Houghton Mifflin Social Studies
Oh, California

Understanding Primary Sources:
The Chinese Experience at Angel Island

Objective: Students read and analyze a poem written on the wall of the Angel Island Immigration Station in California by an unknown Chinese immigrant, then research to learn more about the place where the poem was written.

What You Need:

Suggested Time:
5-6 hours over 3-4 days

Building Background:
Tell students they will study a poem written by a Chinese immigrant who came to California in the 1800s. First they will read the poem and use the worksheet to analyze it. Then they will learn more about the place where the poem was written.

What To Do:

1. Distribute the Poem from Angel Island and the Reading the Poem worksheet to each student. Have students read the poem silently. Then read the poem aloud and answer any questions about unknown words.

2. Have students work individually to analyze the poem and answer the questions in the Reading the Poem worksheet. When they have finished, review their answers and discuss. Ask students to speculate about the mood of the writer. What does the poet feel and why?

3. Ask students to speculate about the conditions under which this poem was written. Explain to students what Angel Island Immigration Station was. Tell them that some people waited there for many months or even a year. After it had closed, many poems were found on the walls, including the one they just read. These poems were written by immigrants who were waiting to either go home or be allowed into the United States.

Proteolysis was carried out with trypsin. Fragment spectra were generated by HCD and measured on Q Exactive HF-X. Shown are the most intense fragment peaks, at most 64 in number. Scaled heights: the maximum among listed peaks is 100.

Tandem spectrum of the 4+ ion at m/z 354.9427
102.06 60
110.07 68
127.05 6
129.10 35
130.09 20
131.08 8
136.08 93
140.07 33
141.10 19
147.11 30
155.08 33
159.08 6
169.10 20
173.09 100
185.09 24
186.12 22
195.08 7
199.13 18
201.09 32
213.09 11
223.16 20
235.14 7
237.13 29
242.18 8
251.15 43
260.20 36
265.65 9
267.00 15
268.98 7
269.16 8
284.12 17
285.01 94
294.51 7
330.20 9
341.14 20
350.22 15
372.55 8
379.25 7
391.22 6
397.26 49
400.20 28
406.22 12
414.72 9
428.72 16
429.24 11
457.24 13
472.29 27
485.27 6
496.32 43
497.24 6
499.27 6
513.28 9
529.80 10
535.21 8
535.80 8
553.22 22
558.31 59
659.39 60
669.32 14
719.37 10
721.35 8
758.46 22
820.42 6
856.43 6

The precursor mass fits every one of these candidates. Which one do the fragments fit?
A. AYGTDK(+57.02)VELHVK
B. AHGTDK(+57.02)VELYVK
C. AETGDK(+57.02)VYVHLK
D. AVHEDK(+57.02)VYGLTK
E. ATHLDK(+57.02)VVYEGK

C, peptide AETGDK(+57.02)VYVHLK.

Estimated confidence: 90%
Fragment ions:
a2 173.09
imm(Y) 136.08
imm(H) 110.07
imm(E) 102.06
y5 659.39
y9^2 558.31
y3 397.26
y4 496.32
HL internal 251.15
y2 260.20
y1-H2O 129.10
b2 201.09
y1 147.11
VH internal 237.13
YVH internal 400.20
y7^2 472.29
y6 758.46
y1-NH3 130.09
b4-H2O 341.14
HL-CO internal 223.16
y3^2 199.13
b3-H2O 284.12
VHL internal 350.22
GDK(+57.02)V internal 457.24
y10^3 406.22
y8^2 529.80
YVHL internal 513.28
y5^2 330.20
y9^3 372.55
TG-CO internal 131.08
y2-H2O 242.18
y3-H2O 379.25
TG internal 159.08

4. Tell students you want them to learn more about the Angel Island Immigration Station. Have them find out who was held in Angel Island, for how long, and under what conditions. Have students use the school or public library to do their research.

Immigration Station History
This Web site narrates the experiences of immigrants who passed through Angel Island.

5. When students have finished their research, ask them to re-read the poem. Do they understand it differently? Discuss their reaction to the poem in light of what they have learned about the Angel Island Station.

6. Ask each student to write his or her own poem, about the same length as the one they studied, about the Angel Island experience in the late 1800s. Encourage them to include what they learned about Angel Island in their response. Their poems should show how they feel about the immigants and the conditions at Angel Island.

Have students read their poems aloud. Encourage questions and discussion of what the writer was working to express.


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